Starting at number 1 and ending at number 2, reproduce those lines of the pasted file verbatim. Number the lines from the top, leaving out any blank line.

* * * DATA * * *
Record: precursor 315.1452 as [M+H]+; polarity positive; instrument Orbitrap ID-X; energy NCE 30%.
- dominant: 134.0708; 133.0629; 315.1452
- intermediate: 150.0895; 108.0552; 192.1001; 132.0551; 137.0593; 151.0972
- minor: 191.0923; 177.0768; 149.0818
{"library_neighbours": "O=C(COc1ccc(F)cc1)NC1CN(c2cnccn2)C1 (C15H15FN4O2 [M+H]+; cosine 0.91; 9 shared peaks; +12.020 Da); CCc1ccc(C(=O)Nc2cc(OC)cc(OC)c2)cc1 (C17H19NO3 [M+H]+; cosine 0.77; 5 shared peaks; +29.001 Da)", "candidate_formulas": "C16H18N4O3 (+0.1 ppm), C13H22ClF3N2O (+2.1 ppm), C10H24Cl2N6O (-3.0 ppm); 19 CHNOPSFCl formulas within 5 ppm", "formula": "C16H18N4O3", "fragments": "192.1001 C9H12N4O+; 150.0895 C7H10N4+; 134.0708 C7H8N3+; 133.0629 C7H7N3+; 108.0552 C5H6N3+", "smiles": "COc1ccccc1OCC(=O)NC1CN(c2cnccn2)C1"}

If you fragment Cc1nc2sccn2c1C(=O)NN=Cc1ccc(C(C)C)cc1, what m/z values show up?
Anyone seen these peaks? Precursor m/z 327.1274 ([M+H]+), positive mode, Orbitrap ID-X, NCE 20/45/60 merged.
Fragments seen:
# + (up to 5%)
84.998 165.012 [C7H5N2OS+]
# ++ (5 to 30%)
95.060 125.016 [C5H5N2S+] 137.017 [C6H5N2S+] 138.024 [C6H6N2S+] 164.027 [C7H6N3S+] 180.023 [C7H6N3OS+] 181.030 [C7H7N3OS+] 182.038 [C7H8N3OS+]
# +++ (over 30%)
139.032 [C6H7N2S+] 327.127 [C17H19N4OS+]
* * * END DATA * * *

Record: precursor 315.1452 as [M+H]+; polarity positive; instrument Orbitrap ID-X; energy NCE 30%.
- dominant: 134.0708; 133.0629; 315.1452